It’s never too early to consider GDPR and its future implications when designing your digital health products and services. Baking in GDPR principles from the outset of your design process is important. Having a clear plan for what data you will need, how you’ll collect it, what you want to do with the data and when, and what you need to tell those affected, can help you achieve compliance and avoid delays and issues in the future.
What is required
The GDPR principle of “data protection by design and default” obliges controllers to:
- Implement appropriate measures to adhere to data protection principles both at the time you are deciding how you are going to process data and the first time you start processing, and
- Ensure that, by default, only necessary personal data is being processed.
This means GDPR compliance cannot be an afterthought - you must be able to show it’s been baked into the design process and the functionality of the product from the outset.
Increasingly, regulators are asking providers of products and services, especially those handling sensitive data like health data, to demonstrate compliance with these principles. Regulators will look beyond external facing documents like terms of service and privacy policies. They will also expect to see evidence of data protection consideration throughout the life cycle of the product and reflected in documentation, such as data protection impact assessments.
Practical issues to consider
From the outset, issues to consider are:
Transparency: you must be clear with individuals about how their data will be collected, used and shared. This means ensuring your privacy notice is written in clear, precise and understandable language and avoids overly-technical jargon. It also means ensuring this information is presented in an effective manner that is appropriate to the product or service. For example, providing in-product notifications for key messages to individuals and providing individuals with summaries and layered privacy notices.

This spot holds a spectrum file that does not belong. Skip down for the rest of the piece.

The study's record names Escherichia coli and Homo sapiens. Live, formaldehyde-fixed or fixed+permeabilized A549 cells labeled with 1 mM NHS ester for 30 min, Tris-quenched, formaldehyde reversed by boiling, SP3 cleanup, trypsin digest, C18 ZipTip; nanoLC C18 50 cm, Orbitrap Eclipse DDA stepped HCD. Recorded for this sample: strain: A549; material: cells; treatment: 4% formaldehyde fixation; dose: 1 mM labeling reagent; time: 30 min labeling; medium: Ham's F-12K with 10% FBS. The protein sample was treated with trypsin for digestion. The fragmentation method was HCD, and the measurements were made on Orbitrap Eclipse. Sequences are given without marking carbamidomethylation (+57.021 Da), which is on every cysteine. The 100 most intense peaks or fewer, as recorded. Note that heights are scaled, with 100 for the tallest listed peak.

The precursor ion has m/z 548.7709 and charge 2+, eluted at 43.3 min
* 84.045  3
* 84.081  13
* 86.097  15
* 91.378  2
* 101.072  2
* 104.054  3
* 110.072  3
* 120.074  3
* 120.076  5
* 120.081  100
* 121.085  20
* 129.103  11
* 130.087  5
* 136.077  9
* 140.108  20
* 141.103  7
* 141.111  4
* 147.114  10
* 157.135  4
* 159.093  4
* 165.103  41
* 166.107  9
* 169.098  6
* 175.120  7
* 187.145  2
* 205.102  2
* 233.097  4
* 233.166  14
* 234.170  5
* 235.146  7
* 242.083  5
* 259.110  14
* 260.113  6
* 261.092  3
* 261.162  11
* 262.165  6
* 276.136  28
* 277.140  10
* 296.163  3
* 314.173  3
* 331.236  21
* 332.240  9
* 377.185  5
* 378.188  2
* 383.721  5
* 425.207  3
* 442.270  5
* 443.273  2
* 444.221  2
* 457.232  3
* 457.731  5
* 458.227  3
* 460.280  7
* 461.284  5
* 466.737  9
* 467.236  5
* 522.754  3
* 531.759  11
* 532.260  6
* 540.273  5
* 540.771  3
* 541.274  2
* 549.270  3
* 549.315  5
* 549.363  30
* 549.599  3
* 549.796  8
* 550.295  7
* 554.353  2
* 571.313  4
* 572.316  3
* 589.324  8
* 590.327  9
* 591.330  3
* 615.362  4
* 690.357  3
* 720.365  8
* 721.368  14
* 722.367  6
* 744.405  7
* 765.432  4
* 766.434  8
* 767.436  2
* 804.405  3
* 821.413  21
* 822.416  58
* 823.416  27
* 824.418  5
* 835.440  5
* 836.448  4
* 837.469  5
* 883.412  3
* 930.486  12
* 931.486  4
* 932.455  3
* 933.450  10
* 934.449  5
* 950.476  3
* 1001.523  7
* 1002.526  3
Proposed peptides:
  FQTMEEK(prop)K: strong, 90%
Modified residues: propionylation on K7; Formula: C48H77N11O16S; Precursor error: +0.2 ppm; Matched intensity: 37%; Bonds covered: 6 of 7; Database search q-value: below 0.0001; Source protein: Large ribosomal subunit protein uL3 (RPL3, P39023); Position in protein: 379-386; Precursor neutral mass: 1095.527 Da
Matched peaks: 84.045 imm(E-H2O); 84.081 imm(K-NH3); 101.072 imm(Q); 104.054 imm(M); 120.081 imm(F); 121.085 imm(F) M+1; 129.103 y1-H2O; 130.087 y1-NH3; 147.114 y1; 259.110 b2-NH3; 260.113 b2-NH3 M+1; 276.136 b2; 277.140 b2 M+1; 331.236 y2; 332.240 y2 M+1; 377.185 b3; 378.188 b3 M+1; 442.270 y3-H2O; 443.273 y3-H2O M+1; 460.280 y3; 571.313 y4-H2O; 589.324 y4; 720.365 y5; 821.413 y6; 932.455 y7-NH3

Fairness: you must not use data in a way that is unjustifiably detrimental or discriminatory or in a way that is misleading or unexpected. This means ensuring any algorithms relied on are reviewed regularly for any bias against certain categories of individuals and mitigation measures are put in place, such as human oversight and intervention. It also means ensuring that options are presented in a fair and neutral manner and individuals are not “nudged” into providing unnecessary data or unnecessarily accepting more permissive privacy settings, such as sharing data with third parties.
Purpose limitation: you must collect data for a specific purpose and not use it for any other incompatible purposes an individual wouldn’t expect. For example, the dataset collected and used for purpose A cannot be merged with data collected and used for purpose B unless individuals have been made aware of this. This underlines the importance of ensuring when you collect data you explain in your privacy notice how you’re going to use data and keep users informed. It also means that before you start processing for a “new” purpose, you need to carefully consider whether an individual would expect it and whether further steps need to be taken, such as obtaining a further consent.